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A CurtainUp Los Angeles Review
Dickie and Babe
They were both rich and brilliant. Leopold spoke 11 languages. Loeb, the youngest ever graduate of the University of Michigan, was the son of the man who ran Sears & Roebuck. "There's no one like us," is their motto, inspired by a thorough immersion in Jack London's The Sea Wolf and the Superman theories of Nietsche who, a decade later, inspired that other bloody-handed egoist, Adolph Hitler.
After an increasingly escalating series of pranks ranging from robbing Loeb's fraternity house to burning a building, Loeb insisted they were ready for the big time. Murder. It was a thrill killing, not pure and not simple. They wanted to see if they could get away with it.
There's an element of two boys in a pissing contest and a homoerotic element. The tall, charismatic and breathtakingly handsome Loeb bribes Leopold by promising him sexual favors, which are detailed on the witness stand by Dr. Healy, as told to him by the boys. Unfortunately Dr. Healy chooses to whisper the shocking truths which may be historically accurate but are almost inaudible to the audience.
Henning begins his play when the boys are 15 and shows us their families, their twisted relationship fueled by Leopold's jealous obsession with Loeb and Loeb's increasingly psychotic behavior. The playwright has done his homework, thoroughly researching the archives and giving painstaking attention to period details.
However, the early scenes make the play longer than it needs to be and the monologues, though verbatim from trial transcripts. This isn't as dramatic as it should be but Henning is a brilliant director. His techniques include simultaneous confessions from the boys, using lighting to spotlight characters and eliciting strong, natural performances from most of his actors. Roy Rede makes the tiny stage work by using swivel chairs on wheels to bring his characters front and center against the dark wood background of a jury box and video projections of the Chicago setting.
Aaron Himelstein's Babe is usually low-key but has a burning intensity. Nick Niven's Dickie has Loeb's golden beauty and plays the other end of the spectrum, high-key with a manic giggle. His Loeb is always on and there's little sense of his academic brilliance which makes the characterization less intriguing than it might have been.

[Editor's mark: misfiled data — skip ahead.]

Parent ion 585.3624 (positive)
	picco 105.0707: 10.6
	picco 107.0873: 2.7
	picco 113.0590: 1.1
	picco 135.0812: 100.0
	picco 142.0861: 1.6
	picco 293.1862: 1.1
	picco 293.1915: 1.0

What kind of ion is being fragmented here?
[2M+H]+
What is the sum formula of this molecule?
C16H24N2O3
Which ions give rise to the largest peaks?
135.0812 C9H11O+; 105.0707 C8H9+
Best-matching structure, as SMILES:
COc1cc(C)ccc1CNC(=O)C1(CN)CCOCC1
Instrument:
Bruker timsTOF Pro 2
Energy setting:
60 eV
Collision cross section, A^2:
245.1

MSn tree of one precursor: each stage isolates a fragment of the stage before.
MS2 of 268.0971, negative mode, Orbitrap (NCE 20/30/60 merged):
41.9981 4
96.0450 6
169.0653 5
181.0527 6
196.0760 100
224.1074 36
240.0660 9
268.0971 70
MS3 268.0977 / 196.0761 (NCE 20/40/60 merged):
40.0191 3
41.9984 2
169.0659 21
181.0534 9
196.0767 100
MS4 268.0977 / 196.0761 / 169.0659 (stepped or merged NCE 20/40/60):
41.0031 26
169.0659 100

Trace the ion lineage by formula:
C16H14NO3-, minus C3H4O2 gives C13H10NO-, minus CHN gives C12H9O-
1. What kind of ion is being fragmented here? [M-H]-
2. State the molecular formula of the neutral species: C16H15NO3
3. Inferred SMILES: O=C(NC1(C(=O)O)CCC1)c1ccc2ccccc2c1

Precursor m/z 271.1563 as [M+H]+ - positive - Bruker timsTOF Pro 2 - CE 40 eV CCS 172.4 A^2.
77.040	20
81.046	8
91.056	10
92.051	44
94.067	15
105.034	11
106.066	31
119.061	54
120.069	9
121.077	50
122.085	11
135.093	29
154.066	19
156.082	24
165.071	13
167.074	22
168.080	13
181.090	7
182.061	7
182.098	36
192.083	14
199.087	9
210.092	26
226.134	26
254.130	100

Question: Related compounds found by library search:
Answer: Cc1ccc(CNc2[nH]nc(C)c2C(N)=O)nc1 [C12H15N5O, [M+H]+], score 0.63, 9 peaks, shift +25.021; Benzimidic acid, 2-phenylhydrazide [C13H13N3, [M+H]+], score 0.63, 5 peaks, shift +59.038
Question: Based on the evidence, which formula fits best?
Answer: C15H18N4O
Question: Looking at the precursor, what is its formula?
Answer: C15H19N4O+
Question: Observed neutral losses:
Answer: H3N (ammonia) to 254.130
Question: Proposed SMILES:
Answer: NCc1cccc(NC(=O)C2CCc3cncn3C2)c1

The supporting cast all play multiple roles. The most memorable cameos come from Michael Urie as Loeb's brother Allen and States Attorney Robert Crowe; Weston Blakesley as Darrow; Charlie Schlatter, as the whispering Dr. Healy; J. Ridney Nash as Hamlin Buchman, a tutor whom the boys torment; Vicki Lewis, the lone woman who ranges from Leopold's mother to Loeb's last date Patches; and little Caye Clark who plays all the children from Loeb's little brother Tommy to the unfortunate Bobby Franks whose strangling is graphically depicted.
Darrow's humanistic and impassioned plea and, according to the judge, the age of the defendents got them life sentences. The play ends with the murder of Loeb in prison by another inmate. Not shown is Leopold's release 30 years later. He went to Puerto Rico where he worked in a hospital, studied birds and married a doctor's widow.
Ironically the The Crime of the Century, as this case was headlined, is set to music just two blocks away in the excellent Thrill Me. Although Dickie and Babe is undoubtedly a valid contribution to the Loeb/Leopold canon, it demonstrates the difficulties of docudrama and the value of the imagination
Easy-on-the budget super gift for yourself and your musical loving friends. Tons of gorgeous pictures.
Leonard Maltin's 2007 Movie Guide